Registrar’s message: contingency planning and practice coverage for an unexpected absence
A question about contingency planning on this year’s annual licence renewal form has prompted questions from registrants. This article outlines aspects of the plan that, from a regulatory perspective, should be considered to ensure continuity of patient care, whether the absence is due to an emergency, a sudden need for retirement or a health leave, or even death.
Registrants owe a professional duty of care to patients to plan for interruptions in practice, whether due to an emergency, a sudden need for retirement or a health leave, or even death. Proper planning ensures continuity of care for patients, appropriate access to medical records, and a seamless transition in business operations to a named successor.
The general requirement for having a contingency plan is set out in the practice standard Leaving Practice. Requirements regarding planning for medical record retention and management are set out in the practice standard Medical Records Management. As outlined, registrants have an ethical, professional, and legal obligation to ensure that before they create a medical record, they comprehensively address the issues of custody, confidentiality, and enduring access for themselves and their patients.
In the event of an unexpected absence from practice, registrants must have a plan in place for ongoing access to medical records, as well as the retention of medical records. Section 3-6(2) of the College Bylaws states that records are required to be retained for a minimum period of sixteen years from either the date of last entry or from the age of majority, whichever is later, except as otherwise required by law.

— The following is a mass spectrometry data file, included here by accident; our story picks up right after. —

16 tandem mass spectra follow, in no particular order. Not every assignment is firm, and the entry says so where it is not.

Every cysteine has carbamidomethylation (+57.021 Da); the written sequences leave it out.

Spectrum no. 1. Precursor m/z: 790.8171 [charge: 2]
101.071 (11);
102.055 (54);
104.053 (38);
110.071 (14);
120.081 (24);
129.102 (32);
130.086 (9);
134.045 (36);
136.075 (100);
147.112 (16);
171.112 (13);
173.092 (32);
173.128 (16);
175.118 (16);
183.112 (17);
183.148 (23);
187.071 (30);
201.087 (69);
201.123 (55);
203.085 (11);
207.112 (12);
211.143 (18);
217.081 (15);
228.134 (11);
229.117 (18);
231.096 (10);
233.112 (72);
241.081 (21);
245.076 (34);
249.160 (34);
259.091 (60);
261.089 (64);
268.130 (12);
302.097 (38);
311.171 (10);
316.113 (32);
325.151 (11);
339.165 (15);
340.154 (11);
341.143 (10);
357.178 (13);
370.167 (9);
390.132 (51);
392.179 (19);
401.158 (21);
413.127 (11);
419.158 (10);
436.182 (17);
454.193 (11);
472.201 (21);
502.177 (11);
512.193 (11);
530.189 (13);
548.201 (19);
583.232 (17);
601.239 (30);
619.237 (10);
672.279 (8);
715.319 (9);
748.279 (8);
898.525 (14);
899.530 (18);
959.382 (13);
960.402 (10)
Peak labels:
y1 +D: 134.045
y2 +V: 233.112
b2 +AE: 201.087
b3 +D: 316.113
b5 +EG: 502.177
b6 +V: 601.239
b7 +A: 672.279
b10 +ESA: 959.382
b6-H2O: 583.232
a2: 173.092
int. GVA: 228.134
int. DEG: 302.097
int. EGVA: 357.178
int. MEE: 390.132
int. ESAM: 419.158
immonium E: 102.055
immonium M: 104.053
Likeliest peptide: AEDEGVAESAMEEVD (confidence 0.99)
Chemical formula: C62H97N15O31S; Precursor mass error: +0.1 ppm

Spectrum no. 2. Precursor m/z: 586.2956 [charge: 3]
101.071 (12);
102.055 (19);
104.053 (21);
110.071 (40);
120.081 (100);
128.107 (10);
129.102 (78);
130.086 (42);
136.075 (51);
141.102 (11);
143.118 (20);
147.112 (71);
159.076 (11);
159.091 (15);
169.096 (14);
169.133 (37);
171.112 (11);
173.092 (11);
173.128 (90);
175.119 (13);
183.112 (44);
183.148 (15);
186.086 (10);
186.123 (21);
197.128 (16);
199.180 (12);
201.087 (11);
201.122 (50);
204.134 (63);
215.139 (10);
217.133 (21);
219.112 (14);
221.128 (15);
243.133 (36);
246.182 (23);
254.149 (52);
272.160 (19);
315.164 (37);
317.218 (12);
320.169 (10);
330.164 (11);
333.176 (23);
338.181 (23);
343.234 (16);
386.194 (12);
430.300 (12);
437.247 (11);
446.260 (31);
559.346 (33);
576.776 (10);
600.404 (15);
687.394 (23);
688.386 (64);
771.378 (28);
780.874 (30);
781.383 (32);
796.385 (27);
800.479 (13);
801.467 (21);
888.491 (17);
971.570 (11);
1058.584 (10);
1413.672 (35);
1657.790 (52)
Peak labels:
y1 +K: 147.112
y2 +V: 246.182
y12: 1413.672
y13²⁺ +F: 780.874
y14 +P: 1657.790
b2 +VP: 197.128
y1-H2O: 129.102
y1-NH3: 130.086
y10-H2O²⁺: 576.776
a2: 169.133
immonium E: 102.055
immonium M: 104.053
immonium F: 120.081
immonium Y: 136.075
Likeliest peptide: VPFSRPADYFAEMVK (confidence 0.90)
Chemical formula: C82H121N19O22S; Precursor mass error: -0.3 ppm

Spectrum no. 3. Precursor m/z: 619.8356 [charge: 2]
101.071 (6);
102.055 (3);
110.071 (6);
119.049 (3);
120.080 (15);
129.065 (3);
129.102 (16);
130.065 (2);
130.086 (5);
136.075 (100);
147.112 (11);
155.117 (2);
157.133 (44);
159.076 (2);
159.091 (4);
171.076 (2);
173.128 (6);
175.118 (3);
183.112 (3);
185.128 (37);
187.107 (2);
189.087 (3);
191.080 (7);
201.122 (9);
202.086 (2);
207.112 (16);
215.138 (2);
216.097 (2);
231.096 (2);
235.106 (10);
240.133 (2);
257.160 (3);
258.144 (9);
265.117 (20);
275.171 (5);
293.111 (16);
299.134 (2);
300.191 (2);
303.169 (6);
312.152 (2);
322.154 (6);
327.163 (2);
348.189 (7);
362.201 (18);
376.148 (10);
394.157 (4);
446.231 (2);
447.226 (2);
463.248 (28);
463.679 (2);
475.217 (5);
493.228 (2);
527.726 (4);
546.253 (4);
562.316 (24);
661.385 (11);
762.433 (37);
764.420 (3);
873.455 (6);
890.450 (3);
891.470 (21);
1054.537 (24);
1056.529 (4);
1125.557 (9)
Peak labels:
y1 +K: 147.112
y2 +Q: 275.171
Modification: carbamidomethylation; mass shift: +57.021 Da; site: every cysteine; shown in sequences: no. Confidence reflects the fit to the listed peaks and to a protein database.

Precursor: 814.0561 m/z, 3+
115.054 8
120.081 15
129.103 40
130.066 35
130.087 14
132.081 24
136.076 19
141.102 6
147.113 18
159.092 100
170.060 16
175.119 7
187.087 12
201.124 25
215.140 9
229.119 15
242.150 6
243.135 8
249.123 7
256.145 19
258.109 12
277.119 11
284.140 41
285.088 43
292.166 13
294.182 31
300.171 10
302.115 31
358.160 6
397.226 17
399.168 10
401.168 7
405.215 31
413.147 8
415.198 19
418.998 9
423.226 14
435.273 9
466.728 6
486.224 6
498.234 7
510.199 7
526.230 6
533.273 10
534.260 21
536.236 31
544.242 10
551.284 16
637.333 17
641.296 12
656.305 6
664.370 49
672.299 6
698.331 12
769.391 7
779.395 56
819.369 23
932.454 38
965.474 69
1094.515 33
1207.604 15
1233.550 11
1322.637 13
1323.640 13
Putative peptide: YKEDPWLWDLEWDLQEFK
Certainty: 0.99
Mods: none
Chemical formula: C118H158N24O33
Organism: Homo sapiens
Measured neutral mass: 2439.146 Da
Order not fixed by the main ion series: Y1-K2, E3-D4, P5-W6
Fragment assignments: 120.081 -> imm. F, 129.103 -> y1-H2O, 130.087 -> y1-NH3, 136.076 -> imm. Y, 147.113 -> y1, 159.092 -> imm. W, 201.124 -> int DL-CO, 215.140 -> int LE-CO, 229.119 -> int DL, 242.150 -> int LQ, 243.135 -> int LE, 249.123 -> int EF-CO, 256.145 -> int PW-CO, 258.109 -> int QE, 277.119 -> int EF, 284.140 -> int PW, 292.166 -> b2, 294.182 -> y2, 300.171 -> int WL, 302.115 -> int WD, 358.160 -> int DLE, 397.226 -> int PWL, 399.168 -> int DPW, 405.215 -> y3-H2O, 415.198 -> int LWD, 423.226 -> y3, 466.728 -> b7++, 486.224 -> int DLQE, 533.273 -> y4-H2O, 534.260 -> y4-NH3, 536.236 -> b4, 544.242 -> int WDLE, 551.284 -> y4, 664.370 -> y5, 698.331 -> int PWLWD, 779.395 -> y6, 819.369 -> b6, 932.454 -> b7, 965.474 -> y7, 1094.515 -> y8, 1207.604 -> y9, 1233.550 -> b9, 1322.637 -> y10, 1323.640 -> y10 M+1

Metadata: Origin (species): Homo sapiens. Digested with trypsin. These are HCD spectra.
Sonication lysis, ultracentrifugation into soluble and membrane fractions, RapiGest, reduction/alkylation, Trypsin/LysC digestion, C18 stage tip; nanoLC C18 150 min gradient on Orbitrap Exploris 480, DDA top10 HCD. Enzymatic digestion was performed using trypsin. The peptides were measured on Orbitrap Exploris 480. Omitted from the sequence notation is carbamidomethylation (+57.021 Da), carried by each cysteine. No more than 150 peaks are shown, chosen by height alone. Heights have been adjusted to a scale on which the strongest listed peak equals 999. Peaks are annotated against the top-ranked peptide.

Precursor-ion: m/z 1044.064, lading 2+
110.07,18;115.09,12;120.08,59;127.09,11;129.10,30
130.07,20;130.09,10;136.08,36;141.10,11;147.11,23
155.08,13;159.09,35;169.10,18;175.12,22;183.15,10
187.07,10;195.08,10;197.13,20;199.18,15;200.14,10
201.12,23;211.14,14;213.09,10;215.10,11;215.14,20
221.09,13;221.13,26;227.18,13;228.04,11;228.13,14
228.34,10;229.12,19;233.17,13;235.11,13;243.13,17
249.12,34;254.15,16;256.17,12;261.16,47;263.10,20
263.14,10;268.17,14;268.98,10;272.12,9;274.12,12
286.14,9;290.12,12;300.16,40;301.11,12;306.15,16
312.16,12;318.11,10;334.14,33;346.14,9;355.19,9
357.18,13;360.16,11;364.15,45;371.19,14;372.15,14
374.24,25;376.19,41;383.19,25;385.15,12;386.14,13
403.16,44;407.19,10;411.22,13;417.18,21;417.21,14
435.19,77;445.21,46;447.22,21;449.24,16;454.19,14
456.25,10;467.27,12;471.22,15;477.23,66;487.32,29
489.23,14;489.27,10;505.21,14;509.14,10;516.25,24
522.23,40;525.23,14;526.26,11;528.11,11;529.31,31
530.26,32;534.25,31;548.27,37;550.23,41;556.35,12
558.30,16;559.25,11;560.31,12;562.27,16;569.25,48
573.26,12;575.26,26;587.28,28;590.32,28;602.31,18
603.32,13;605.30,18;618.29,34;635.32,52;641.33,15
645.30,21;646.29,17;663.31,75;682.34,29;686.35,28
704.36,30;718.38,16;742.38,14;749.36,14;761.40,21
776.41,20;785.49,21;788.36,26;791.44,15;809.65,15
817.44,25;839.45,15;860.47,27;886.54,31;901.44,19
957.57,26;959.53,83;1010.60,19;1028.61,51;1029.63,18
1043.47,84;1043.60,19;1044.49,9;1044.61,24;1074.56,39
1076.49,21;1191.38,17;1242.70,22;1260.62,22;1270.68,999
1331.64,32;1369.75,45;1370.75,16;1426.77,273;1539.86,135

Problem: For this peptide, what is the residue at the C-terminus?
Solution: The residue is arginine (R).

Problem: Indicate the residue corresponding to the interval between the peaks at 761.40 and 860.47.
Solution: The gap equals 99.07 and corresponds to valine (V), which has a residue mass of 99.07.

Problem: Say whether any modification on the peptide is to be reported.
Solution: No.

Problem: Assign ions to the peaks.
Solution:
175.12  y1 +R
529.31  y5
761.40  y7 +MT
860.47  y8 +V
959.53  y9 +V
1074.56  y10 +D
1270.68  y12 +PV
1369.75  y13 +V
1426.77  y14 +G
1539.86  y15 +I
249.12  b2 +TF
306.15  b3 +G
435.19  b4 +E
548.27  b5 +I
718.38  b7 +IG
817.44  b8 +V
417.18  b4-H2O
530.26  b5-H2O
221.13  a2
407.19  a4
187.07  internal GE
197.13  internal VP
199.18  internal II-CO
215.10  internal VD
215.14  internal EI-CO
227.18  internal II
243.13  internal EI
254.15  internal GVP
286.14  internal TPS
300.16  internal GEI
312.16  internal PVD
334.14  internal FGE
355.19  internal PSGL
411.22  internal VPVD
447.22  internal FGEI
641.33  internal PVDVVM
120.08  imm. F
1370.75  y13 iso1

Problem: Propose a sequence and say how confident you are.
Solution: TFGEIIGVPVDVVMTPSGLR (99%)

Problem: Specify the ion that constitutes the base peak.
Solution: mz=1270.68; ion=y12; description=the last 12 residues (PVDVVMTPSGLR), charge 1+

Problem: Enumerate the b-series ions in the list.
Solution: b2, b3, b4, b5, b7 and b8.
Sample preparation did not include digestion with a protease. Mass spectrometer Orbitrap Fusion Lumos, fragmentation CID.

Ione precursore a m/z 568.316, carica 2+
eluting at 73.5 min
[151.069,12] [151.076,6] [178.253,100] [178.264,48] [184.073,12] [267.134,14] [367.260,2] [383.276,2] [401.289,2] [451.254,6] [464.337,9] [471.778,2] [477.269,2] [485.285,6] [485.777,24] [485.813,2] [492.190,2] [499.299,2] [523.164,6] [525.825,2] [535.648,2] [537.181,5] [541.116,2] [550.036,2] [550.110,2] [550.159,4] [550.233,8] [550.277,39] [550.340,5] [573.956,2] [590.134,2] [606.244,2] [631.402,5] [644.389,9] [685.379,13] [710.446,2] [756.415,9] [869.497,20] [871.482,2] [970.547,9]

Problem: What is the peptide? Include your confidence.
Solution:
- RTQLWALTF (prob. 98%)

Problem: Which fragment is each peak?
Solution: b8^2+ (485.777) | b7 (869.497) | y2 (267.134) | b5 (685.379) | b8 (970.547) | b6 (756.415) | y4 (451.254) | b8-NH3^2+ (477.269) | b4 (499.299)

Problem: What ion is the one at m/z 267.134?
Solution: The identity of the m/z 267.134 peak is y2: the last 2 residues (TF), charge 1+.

The College recommends that registrants identify another trusted colleague, or group of colleagues, who can take over their practice if necessary—and that this agreement be made in writing. Not only should the agreement address medical record custodianship, but also who will assume responsibility for transferring records and following up on tests that have been ordered and will be received at the office or clinic following a registrant’s unplanned departure from practice.
Registrants working in solo practice may consider entering into a written agreement with a locum or collaborating with other solo practitioners. Creating plans with medical office staff may also be considered to ensure patients have access to their medical records and can be informed of their options for accessing ongoing care.
Requirements for maintaining an up-to-date and comprehensive cumulative patient profile (CPP) are set out in the practice standard Medical Records Documentation. The CPP can act as a helpful tool for those covering a practice in the event of an unexpected absence. The Canadian Medical Protective Association (CMPA) recommends that registrants communicate with their office staff on how patients’ CPPs can be accessed by those who may play a role in the continuity of their own medical care.
The absence of formalized, written contracts not only puts patients at risk but can cause undue stress to registrants, their colleagues, and their families. Although it can take some time to coordinate all aspects, good contingency planning is a very worthwhile investment.
Registrants are advised to access appropriate legal counsel before providing medical services in situations where contingency planning has not been clearly addressed. The CMPA is available to registrants seeking medical legal advice, and has produced this 11-minute podcast on contingency planning as a guiding resource.
Members of Doctors of BC will have received notice this week about a new Contingency Planning Toolkit, which provides clear information and outlines steps on how to complete a critical record inventory, initiate a communications plan, solidify a personal contingency plan and estate, and more.
Heidi M. Oetter, MD
Registrar and CEO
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